Transition: Student to Professional

About a month ago I wrote a post titled: Some thoughts from a #n00brarian. The day that post went live, I was offered the position at my dream job as the Library Director of Muir Library in Winnebago, Minnesota.  Unfortunately, I couldn’t announce it because it had to be approved by the City Council, but that’s neither here nor there anymore.

I have a job and I love it. I’d like to just play with the idea of my transition from student to professional for a few minutes. (Spoiler Alert!! If you’re looking for a post about how easy the transition is, don’t read this one)

  • I didn’t learn everything I needed to know while I was an MLIS student. I don’t think this is a surprise to anyone. We all know there will be gaps in our education. Whose fault is that? I’m taking responsibility for some of that. As much as I tried to give myself a well-rounded MLIS education, I missed out on some lessons I’m sure I could have learned in school (example: children’s literature – selecting fiction and non-fiction for the collection). And how am I now making up for that as a professional? Well, I’m reading a LOT of children’s literature and I’m finding resources (people, books, blogs, etc.) to teach me as I go.
  • As a student I was constantly surrounded (heck I even lived with) librarians or future librarians. There was always someone to bounce ideas off of. It’s like I lived at Library-Hogwarts and got to practice my librarian-magic on other witches and wizards (errr… librarians) before heading out into the real world full of Muggles (errr… the public). Now, I’m lucky if I talk to another librarian (via phone) once or twice a week. That’s partly because I’m in such a rural area – but I’m certain that the transition from student to professional is still “lonely” because you’re not sitting in class or on the boards having discussions. You’re working. Whereas it was nice to get away from homework and Tweet or check Facebook or write a quick blog post as a student, I find myself not leaving time to do that now that I’m working.  I already know the library (and I) need time to talk to other librarians — which is why I absolutely love #libchat and try to get there every week.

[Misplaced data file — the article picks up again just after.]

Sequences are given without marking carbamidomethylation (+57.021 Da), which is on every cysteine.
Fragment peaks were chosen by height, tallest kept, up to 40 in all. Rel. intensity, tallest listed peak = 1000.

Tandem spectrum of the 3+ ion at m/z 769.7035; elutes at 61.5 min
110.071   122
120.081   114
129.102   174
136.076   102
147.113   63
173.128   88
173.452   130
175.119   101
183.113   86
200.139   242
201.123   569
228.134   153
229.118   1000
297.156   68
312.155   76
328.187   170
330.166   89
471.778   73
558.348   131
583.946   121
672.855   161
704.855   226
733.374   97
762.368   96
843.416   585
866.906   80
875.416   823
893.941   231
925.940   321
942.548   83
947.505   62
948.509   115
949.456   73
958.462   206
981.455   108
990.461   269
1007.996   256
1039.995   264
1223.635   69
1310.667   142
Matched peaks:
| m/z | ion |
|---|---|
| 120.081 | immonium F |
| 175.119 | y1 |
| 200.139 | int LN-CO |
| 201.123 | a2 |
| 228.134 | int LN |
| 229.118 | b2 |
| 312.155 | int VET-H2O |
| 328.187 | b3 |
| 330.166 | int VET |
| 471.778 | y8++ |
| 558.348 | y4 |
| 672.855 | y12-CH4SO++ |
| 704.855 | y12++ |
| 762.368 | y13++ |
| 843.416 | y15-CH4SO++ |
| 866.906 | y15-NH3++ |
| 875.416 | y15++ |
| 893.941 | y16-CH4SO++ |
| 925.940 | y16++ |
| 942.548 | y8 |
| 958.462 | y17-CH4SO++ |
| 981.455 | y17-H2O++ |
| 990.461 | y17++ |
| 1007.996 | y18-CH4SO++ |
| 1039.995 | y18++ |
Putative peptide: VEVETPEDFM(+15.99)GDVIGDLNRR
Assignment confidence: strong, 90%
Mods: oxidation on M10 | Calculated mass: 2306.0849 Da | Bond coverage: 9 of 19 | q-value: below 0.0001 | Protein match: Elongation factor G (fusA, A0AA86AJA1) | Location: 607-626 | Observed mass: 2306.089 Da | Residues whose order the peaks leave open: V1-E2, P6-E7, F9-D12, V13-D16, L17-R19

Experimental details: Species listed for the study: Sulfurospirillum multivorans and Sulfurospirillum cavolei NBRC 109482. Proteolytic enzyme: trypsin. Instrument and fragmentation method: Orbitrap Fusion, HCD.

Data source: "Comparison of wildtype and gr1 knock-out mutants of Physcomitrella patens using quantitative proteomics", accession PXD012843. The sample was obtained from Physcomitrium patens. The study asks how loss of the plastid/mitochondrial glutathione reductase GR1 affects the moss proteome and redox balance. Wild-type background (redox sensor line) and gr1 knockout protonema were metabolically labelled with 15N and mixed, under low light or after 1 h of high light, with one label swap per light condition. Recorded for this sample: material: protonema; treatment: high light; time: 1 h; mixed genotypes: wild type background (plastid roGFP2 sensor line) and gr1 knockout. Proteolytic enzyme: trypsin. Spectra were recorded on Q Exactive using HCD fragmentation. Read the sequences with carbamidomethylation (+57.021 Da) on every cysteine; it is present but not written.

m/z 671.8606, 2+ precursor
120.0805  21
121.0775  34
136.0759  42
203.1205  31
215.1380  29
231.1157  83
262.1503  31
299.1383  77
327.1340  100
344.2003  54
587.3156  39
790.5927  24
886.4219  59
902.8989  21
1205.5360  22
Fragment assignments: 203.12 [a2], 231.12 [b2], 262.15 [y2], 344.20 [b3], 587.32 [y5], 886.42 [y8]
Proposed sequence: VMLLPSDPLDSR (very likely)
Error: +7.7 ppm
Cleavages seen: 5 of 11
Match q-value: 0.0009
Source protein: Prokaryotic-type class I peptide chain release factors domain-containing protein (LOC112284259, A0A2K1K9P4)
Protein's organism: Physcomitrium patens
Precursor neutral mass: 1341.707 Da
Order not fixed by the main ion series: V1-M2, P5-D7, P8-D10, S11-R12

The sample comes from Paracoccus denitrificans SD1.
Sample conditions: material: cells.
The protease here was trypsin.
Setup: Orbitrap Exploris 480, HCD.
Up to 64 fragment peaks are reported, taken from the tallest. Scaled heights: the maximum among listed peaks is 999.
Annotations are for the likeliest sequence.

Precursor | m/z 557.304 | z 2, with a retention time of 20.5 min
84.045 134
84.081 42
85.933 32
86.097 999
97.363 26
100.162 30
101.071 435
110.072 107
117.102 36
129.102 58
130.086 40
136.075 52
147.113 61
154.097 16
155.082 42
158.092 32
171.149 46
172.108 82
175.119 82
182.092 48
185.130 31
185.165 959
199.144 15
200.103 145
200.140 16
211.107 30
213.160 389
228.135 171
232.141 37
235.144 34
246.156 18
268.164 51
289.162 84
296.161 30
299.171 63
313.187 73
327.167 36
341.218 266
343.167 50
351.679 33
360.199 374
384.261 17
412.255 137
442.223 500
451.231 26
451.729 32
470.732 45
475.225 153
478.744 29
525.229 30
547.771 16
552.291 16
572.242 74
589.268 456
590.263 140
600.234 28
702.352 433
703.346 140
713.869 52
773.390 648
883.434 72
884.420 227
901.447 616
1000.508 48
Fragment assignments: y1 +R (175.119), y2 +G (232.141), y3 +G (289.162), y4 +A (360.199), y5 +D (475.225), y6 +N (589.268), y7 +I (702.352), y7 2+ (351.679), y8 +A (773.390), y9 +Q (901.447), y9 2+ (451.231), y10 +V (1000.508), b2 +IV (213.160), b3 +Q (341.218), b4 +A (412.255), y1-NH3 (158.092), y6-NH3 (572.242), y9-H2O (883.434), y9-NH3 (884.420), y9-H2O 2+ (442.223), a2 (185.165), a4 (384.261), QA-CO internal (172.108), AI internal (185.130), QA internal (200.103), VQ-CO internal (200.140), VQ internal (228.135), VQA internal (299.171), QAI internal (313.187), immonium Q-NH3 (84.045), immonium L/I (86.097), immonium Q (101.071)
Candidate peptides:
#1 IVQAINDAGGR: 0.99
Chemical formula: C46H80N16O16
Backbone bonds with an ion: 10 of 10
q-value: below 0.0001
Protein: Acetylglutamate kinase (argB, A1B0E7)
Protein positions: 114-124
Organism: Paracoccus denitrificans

• Some people told me (when I was a student), that when I hit the professional-side-of-libraryland I would get a huge wake-up call about being too idealistic and optimistic about the library its patrons because I haven’t worked with them and I just don’t know what it’s like out there. Well, I’m on the professional side now – I’m still fresh – just a month into the job. But, I would say this to those people — I’m STILL optimistic! I’m STILL advocating for the library every day and I’m STILL going to give everyone who walks into my library a chance (even if I know their card is blocked because they have too many fines). I may not know how to develop my collection for children yet, but I am STILL going to help them find something to read when they come into the library after school. Frustrating days are part of life, but they can’t ruin hope for the next day or the next day.

The former library director at Muir Library stopped in after I’d been on the job for a couple of weeks. She gave me a pin that has a beautiful globe on it and says READ. She got it at a meeting for the Summer Reading Program earlier this spring. I’m sure it is a generic pin that everyone received, but it means a lot to me that she gave it to me as I started my professional career. I have worn it every day since then. I am going to wear it until it breaks or someone gives me something better because it reminds to think about the big picture (long-range plan as some administrators would say). Whether I’m a student or a professional in libraryland, I’m always going to remember that the world is a big place and I’m just one person – transitioning from moment to moment – helping someone find something to read.